Traders are undecided whether to throw the USD a lifeline following the news that the United States added a stunning 227,000 jobs to its economy during the first month of 2017.
While the number on headline is stunning and continues to outline the underlying strength of the US economy there are some initial concerns that wage growth underwhelmed, which has added fuel to the fire that the Federal Reserve will be keeping US interest rates unchanged over the next couple of months. Although the Federal Reserve is likely to continue highlighting their public bias for another three interest rate rises this year, this data is not convincing enough to suggest the central bank will be confident enough to pull the trigger before May at the earliest. The air of uncertainty over what clarity the Trump administration can provide when it comes to their fiscal stimulus plans is contributing towards the consensus that the Fed will wait and see how things develop.
If it wasn’t for the underwhelming wage growth figures I do believe that the USD would be strengthening across the financial markets following this release, but the wage numbers do suggest that March is definitely off the table when it comes to a possible interest rate rise from the Federal Reserve. When you combine this with the uncertainty circulating over whether the Trump administration is going to implement their protectionist policies before pushing ahead with their stimulus promises which the financial markets purchased heavily into, you can understand why traders are behaving undecidedly to the NFP release.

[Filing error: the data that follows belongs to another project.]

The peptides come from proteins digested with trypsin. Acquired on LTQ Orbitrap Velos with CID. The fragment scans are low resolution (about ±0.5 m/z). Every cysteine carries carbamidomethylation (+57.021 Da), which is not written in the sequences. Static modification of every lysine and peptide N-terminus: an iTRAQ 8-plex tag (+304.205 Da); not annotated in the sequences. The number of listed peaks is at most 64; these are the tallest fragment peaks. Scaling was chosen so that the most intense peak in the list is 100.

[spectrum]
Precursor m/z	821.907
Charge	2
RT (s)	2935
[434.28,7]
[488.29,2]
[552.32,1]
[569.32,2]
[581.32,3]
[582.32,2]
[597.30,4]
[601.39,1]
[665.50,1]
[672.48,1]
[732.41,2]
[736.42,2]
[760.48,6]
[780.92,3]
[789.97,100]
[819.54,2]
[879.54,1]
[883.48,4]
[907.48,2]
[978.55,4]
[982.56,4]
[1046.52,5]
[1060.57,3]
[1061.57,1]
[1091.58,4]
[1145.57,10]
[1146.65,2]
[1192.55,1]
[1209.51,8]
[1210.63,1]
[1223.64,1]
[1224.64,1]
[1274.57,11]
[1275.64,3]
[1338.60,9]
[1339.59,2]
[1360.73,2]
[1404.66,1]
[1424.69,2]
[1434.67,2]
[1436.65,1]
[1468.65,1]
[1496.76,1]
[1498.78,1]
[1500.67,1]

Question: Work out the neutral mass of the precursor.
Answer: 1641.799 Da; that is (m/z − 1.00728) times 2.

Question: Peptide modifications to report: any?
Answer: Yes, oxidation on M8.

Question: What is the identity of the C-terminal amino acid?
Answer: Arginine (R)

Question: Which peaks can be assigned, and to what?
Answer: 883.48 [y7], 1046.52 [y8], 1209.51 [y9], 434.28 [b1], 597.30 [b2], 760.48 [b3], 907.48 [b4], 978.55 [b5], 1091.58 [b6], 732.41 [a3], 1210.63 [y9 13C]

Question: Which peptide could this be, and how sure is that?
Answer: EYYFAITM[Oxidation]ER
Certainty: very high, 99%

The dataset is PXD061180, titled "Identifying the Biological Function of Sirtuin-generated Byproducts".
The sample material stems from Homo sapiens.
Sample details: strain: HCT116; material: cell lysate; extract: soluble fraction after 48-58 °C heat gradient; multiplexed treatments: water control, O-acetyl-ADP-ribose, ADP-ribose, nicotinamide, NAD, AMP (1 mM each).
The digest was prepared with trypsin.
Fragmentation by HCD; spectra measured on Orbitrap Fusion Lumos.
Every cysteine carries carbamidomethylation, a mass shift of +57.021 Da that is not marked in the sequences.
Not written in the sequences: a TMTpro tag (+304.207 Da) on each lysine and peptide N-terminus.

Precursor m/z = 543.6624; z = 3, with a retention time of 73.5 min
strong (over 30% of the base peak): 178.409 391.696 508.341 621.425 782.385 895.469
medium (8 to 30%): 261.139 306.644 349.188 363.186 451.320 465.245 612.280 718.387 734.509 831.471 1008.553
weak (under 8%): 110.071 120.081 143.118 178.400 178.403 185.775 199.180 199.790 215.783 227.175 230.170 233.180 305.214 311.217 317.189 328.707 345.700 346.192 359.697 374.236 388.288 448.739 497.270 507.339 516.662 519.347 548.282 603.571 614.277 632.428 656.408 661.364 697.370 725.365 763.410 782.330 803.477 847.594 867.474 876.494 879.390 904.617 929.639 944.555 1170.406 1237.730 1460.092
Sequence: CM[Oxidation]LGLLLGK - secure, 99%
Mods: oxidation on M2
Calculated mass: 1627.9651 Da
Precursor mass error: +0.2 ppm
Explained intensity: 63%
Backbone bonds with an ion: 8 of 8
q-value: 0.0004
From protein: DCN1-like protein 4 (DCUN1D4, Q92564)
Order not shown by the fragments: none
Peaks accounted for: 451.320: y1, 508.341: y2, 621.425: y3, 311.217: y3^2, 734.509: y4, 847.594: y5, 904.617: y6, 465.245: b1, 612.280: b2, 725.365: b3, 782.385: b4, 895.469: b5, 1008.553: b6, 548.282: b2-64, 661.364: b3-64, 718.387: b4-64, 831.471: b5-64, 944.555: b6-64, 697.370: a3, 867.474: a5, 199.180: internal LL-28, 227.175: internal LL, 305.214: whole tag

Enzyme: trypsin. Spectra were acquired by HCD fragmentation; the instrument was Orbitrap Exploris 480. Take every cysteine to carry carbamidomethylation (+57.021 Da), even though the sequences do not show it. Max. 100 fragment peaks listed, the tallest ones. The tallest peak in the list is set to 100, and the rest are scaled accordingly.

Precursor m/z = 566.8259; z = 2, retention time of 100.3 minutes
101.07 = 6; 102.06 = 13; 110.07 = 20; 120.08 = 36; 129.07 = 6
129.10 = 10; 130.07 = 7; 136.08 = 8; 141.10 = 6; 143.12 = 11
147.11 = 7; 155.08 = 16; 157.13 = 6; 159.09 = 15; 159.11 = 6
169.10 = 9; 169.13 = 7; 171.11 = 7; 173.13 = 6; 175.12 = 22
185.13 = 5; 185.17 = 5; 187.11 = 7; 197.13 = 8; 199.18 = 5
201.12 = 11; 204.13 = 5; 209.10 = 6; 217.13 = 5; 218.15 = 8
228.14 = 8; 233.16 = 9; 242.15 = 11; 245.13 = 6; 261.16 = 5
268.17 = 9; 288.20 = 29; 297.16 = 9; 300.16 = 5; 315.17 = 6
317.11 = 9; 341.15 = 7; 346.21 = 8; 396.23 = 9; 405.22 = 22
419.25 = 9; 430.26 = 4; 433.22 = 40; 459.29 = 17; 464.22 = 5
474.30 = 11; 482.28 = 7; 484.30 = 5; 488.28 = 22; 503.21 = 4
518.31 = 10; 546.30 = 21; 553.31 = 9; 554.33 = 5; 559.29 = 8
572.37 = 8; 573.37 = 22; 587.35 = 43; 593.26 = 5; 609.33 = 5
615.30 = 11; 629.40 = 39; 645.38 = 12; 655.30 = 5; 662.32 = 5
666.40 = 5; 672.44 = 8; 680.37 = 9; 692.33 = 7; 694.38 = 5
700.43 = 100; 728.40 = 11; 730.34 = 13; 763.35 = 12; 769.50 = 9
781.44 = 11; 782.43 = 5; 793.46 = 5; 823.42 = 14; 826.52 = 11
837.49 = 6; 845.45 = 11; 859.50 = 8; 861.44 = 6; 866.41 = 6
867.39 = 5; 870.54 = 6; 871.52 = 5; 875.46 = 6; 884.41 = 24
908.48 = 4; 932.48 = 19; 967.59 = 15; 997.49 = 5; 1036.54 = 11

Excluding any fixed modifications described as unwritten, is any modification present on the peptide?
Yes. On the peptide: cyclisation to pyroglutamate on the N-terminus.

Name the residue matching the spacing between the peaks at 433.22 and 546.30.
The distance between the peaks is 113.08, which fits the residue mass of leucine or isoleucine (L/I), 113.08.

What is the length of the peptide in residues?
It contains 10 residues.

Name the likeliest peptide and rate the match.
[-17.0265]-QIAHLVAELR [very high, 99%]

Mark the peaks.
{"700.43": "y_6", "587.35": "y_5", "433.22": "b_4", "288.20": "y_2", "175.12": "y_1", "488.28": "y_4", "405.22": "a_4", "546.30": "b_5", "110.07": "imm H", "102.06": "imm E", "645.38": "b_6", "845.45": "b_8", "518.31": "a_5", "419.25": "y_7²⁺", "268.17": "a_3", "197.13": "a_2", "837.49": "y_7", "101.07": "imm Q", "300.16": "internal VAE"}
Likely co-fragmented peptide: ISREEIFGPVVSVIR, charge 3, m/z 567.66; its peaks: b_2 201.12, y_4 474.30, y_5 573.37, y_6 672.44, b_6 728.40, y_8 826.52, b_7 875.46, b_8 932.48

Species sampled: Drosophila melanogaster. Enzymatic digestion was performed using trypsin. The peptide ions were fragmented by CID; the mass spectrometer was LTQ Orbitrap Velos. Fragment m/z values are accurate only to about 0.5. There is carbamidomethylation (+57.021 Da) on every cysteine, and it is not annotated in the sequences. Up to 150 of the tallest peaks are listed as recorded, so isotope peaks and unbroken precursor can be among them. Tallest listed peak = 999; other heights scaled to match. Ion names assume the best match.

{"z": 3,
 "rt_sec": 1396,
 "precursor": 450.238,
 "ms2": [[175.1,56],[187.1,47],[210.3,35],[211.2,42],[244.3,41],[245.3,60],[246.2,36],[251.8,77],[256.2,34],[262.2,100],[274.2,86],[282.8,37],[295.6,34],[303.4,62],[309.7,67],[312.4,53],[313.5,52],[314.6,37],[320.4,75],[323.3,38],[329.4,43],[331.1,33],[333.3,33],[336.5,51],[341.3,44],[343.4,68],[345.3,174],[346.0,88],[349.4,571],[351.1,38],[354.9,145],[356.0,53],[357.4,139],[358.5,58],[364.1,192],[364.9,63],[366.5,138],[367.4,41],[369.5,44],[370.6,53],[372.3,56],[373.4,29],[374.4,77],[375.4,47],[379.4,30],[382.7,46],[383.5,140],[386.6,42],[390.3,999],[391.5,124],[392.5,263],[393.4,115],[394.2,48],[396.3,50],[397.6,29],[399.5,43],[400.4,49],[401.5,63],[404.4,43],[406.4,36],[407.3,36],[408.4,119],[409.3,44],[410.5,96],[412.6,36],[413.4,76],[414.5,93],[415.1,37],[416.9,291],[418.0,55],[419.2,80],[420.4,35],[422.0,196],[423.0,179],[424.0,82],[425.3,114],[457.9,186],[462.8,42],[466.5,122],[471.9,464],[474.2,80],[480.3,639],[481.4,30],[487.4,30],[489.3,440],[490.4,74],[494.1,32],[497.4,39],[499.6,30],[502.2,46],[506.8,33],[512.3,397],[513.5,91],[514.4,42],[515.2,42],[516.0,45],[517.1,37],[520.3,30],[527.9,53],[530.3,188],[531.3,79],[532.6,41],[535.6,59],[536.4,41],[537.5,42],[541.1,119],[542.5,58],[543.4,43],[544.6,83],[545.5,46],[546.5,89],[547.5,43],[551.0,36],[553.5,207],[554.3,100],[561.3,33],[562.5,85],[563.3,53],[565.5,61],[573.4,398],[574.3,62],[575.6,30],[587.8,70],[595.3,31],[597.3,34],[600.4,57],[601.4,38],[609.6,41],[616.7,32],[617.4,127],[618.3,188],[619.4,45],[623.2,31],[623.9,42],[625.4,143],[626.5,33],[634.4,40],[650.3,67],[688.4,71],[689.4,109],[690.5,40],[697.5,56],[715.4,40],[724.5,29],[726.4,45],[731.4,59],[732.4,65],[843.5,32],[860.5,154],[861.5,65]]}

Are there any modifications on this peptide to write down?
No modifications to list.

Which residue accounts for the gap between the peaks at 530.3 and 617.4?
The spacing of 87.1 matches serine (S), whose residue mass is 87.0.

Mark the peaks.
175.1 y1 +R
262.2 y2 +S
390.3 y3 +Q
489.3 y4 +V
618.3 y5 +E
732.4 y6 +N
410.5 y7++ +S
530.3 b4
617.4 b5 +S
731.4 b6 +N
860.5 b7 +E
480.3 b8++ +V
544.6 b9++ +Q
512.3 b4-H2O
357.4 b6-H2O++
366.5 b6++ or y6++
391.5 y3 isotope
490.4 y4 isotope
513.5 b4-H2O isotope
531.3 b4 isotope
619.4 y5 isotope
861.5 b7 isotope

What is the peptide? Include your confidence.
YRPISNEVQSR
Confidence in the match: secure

Despite traders being unsure of how to react to the USD, it looks like the slump in the Sterling is going to continue for the second day with the Pound/Dollar concluding the week suffering two days of successive losses. The Services PMI that was released from the United Kingdom earlier during trading today suggested that economic momentum is slowing down, complimenting to the selling pressure seen in the Pound since yesterday. While the Bank of England (BoE) upgraded its growth forecast for 2017, the lack of conviction from Governor Carney over which direction UK interest rates could be heading next has reminded traders that the UK is still set to face ongoing uncertainty over the Brexit.
Basically the probability looks high that UK inflation will surpass the 2% threshold that could encourage the BoE to consider higher interest rates, but the prolonged uncertainty over what the impact to the UK economy will be once Article 50 is finally invoked is going to limit the scope of options for Carney to move either direction when it comes to interest rates.